Salty Sow's Chef Marmulstein lends a little TLC to the formerly forgotten pigparts
Now is your chance to say that you ate at the Salty Sow when it was just a little restaurant tucked away on Manor Road. If history is anything to go by, it wont be but a few years until this "pork-centric" chain is making its way across the Southwest.
Such a pattern is life for Larry Foles and Guy Villavaso, two entrepreneurial restaurateurs and long time Austinites who have, perhaps, done more than anyone else to shape the city's culinary scene over the last 30 years (Z'Tejas, Hopdoddy, Roaring Fork, Eddie V's and Wildfish Seafood Grille are all their progeny).
But the best thing about Foles and Villavaso is that they themselves are not chefs. They leave the kitchens of their new ventures entirely in the hands of a capable culinary leader. At Salty Sow, that's Chef Harold Marmulstein.
Marmulstein, who up to two years ago had been a head chef at the Roaring Fork and then left for stints in Florida and Georgia, is an intense man. Far from in your face, his intensity lies in his well-placed knowledge of exactly what he wants to accomplish.
Designing and steering a menu that ranges from roasted bone marrow to oyster boudin fritters to duck fat fries served in a casual, affordable setting is no easy task, but Marmulstein is up to the challenge.
So where did his love of pig's ears and dark meat come from?
"I think you go back to your roots," Marmulstein says. "I know I didn’t grow up a rich kid, so we didn’t grow up eating center cut items all the time. You had to make use of the lesser cuts that take a little more technique to cook but have a ton of flavor. And I think as Americans are getting more adventurous, they are looking into trying these different things."
"We’re trying to go with not center of the plate. Everyone can do a rib eye, a New York strip, a chicken breast. We’re looking for the other cuts that take a little more TLC and skill to prepare."
For a chef with a trove of wood-fired Americana cooking under his belt, the switch to nose-to-tail gastropub cuisine isn't necessarily the next logical step. But as is so often the case in the culinary world, you can't give people what they're not yet ready for.
"Ten years ago, I couldn’t sell the things we’re selling now. Now we’re selling roasted bone marrow, and it’s a huge seller," says Marmulstein. "The classic American steakhouse is still the number one restaurant in the country, year after year. Americans like meat and potatoes. As much as they say that people want to eat healthy, I think when they go out, they want comfort. No matter what all is going on in their life, it’s a small area where they can have something that makes them feel good."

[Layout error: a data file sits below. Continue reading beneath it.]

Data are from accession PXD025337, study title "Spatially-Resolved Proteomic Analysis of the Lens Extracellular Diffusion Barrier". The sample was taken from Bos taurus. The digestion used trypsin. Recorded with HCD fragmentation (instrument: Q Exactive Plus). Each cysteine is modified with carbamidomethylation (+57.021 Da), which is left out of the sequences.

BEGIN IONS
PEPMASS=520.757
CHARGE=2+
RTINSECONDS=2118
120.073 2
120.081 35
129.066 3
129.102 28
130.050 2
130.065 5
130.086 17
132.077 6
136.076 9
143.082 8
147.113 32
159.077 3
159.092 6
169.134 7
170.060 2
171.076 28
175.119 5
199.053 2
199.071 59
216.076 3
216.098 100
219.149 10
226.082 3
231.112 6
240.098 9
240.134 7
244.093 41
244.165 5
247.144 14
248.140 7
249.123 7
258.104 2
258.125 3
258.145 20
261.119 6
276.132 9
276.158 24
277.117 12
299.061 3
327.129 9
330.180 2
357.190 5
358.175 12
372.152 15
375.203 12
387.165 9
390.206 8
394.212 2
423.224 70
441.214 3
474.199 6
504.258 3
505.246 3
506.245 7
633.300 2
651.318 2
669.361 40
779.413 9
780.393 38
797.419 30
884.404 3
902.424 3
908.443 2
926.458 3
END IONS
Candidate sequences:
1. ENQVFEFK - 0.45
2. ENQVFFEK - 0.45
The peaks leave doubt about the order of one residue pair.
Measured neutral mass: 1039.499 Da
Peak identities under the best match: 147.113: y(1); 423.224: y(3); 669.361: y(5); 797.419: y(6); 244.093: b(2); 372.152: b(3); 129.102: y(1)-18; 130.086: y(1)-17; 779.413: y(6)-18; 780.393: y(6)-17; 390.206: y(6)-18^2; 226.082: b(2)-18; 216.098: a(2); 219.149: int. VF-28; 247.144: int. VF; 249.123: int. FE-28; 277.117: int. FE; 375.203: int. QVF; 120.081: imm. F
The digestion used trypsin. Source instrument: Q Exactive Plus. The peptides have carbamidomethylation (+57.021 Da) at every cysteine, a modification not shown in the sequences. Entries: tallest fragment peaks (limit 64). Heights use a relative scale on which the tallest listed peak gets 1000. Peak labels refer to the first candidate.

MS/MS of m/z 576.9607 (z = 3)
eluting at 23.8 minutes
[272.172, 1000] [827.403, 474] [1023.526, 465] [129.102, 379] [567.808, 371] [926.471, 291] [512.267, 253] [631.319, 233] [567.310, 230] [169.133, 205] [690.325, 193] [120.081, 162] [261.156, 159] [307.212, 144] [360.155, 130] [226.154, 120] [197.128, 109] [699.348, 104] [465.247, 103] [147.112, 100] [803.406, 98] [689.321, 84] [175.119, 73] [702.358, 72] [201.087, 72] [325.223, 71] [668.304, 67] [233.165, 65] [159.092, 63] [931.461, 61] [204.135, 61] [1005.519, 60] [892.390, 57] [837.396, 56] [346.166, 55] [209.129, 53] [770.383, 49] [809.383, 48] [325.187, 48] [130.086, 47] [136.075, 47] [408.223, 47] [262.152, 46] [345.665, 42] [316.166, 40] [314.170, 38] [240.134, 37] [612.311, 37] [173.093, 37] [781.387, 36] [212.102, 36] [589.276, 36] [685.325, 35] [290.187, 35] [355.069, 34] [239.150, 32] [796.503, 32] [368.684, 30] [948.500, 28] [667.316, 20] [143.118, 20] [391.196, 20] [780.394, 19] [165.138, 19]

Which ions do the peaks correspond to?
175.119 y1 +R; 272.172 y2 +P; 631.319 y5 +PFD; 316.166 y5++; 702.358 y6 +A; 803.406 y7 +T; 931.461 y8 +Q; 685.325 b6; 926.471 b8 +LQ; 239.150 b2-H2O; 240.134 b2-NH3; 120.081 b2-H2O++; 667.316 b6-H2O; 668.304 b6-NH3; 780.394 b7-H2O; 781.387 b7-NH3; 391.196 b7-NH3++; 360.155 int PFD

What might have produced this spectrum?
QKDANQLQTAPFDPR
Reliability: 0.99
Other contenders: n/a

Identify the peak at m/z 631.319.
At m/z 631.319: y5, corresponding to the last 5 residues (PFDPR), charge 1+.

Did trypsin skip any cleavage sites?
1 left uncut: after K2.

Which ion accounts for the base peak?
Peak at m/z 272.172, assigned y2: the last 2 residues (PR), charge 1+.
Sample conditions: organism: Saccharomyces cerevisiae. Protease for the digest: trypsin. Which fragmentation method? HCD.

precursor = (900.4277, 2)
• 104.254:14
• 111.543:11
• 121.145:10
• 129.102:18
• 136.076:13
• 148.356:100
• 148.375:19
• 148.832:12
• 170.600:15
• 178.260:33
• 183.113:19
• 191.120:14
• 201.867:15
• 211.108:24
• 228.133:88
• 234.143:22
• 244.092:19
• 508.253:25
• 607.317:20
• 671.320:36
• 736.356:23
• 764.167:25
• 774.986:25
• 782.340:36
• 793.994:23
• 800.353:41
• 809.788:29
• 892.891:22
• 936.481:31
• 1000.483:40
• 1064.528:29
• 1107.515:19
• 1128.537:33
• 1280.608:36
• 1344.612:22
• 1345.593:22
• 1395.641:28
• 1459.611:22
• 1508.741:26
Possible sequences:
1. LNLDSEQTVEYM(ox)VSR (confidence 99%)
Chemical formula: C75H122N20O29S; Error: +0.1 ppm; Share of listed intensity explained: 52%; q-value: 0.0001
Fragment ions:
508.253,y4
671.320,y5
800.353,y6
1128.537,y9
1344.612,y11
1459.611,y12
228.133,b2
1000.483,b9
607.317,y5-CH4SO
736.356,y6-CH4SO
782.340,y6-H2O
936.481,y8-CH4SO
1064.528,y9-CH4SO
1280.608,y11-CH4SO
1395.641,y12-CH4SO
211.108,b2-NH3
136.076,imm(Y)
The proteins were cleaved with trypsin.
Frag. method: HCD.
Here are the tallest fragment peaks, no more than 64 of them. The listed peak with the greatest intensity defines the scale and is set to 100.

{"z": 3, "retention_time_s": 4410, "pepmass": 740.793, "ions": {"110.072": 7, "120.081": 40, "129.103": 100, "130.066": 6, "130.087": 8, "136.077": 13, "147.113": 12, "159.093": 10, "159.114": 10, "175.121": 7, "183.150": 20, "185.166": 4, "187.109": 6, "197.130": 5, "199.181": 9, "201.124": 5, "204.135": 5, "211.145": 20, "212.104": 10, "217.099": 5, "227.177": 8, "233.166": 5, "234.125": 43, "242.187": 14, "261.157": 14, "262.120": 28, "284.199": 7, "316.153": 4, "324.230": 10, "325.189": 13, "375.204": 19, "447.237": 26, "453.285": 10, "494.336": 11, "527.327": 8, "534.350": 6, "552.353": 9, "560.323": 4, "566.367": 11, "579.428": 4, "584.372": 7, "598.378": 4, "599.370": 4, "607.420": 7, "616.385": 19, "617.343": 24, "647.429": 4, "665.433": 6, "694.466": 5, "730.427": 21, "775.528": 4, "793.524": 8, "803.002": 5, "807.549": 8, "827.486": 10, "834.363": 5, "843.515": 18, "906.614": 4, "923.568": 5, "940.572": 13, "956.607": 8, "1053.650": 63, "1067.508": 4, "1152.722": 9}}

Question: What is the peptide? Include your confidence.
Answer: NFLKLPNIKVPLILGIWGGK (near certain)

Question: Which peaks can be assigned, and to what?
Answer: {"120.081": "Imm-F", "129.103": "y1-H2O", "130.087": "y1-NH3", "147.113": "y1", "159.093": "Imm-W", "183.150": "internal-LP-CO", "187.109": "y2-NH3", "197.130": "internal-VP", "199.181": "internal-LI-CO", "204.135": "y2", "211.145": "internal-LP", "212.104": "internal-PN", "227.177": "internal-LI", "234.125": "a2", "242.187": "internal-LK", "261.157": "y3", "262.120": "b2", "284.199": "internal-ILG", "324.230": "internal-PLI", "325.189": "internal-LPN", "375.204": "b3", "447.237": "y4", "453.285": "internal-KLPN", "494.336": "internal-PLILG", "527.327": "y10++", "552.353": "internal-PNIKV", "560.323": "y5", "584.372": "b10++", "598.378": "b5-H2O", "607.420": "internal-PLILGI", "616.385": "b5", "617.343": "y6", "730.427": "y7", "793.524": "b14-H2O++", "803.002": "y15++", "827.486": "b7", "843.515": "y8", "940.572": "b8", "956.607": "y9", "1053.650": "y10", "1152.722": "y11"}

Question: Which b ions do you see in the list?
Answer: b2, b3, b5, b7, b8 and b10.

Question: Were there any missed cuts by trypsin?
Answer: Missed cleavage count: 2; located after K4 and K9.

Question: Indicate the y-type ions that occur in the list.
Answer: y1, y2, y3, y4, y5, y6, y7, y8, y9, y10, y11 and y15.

"I think Anthony Bourdain helped out a lot with [No Reservations], just in people eating the nasty bits they had never tried before," he continues. "Europeans would always eat like that. Ethnic people would always eat like that. But the normal American wouldn’t. It’s a younger generation, and they’re willing to try those things."
Even in the two years he spent away from Austin, Marmulstein is keenly aware of the changes that have taken place in the city's culinary scene.
"I’ve seen a big change, a big swing in things. You have Barley Swine now, you have Contigo, you have Foreign and Domestic. These are places that weren’t around when I left that are a great representation of this style of food," he says. "I think it’s a positive swing for Austin restaurants. They’re getting more on the national scene of restaurants, and everything’s not just Tex Mex. You’re getting good quality chefs moving to the area to do good food, and I think people are responding to it."
No one is arguing about the food that Marmulstein's kitchen is preparing. These slightly decadent treats pair just as well with a beer on the back patio bar as they do with a mezcal cocktail in the more formal dining room. And while it's true that Austin has had an influx of high concept, high quality, pork-centric restaurants open in recent years, none will be nearly as kind on your wallet as Salty Sow.
Still, a few Yelpers can't seem to get over the fact that Salty Sow replaced the former hipster haven Red House. Has the ambiance changed?
"We get some people that think, 'Oh gee, you guys ruined the neighborhood. You made a Dallas restaurant in here.' It’s not at all," Marmulstein explains.
"It’s a very funky restaurant, our prices are very affordable, the food is very approachable, our service is very friendly, we’ve got great drink prices. I think once people realize what we’re doing and that we’re here to stay, I think they’ll catch on too. But the neighborhood people love us, and that’s what we want to be about — we’re a neighborhood restaurant."
For a city with adventurous palates, "nasty bits" are right up our alley. Especially when done up with a little TLC from chef Marmulstein.